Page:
7. It’s Very Popular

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Especially among health-conscious millennials, who prefer it to soda. A major selling point for LaCroix is that it’s calorie- and sodium-free and doesn’t contain artificial flavors. As a result, LaCroix became the fastest growing all-natural sparkling water beverage in the U.S., the Lala Media Group reported in 2017. In April 2016, Forbes reported that the drink’s popularity made its parent company the fourth largest branded soft drinks company in the U.S. and its CEO, Nick Caporella, a billionaire. Its annual sales were at about $650 million, and its stock surged 80 percent from April 2015 to April 2016.

6. There are Two Other Beverages in the LaCroix Family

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LaCroix Cúrate (cure yourself) is “inspired by the zest the French and Spanish have for life” and, therefore, has a stronger flavor and bolder aroma than the original LaCroix brand. Cúrate comes in flavors like Kiwi Watermelon, Pineapple Strawberry, Cherry Lime, and Apple-Berry.

NiCola by LaCroix is for people who love the taste of cola but not the negative health consequences associated with it. NiCola comes in only one flavor–LaCola. According to the company, the beverage is the first of its kind and is totally guilt-free, with no calories, sweeteners, or sodium.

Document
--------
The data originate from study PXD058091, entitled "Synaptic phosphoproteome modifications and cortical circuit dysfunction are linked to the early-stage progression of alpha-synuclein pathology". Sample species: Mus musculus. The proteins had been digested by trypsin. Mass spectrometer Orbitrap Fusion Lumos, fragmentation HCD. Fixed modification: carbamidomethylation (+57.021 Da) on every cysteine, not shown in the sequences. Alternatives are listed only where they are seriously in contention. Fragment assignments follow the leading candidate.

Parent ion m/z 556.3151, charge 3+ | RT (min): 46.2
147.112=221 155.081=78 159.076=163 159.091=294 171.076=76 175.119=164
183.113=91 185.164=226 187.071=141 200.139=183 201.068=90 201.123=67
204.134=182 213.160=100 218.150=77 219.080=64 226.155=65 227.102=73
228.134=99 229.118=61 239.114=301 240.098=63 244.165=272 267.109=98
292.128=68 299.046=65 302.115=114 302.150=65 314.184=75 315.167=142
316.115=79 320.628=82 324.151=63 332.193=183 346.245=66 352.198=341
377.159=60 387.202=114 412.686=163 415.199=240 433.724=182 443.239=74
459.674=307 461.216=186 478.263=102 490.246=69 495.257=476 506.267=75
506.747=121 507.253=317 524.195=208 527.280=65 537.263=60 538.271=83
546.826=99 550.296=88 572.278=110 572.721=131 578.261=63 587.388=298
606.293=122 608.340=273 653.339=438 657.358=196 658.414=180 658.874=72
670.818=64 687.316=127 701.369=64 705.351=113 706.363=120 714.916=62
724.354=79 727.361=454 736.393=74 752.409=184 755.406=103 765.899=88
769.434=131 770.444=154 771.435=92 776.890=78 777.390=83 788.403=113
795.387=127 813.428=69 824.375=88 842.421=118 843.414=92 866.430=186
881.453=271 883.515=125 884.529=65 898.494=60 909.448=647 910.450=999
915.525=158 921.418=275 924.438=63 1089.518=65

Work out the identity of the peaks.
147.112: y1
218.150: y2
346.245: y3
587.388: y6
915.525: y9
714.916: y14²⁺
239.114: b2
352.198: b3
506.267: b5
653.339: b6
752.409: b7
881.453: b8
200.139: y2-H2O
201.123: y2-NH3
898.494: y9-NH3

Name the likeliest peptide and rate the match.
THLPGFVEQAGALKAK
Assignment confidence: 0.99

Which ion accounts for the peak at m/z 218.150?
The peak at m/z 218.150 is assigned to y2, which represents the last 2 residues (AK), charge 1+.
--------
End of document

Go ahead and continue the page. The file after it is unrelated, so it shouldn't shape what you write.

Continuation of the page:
5. It Might be Bad for Your Teeth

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Sparkling water contains carbon dioxide (CO2), and once CO2 enters your body, it turns into carbonic acid. This acid can wear away tooth enamel. André Ritter, at the University of North Carolina School of Dentistry, told USA TODAY that those who drink sparkling water on a regular basis are the most at risk for enamel erosion.

But, if you ask Dr. Edmond Hewlett, a professor at UCLA’s School of Dentistry and a consumer adviser for the American Dental Association, he’ll tell you that there’s no evidence to indicate that sparkling water is harmful to tooth enamel. The acidity in sparkling water is far less than that found in sodas, sports drinks, and citrus juices, and those drinks cause way more damage to tooth enamel, Hewlett told U.S. News & World Report.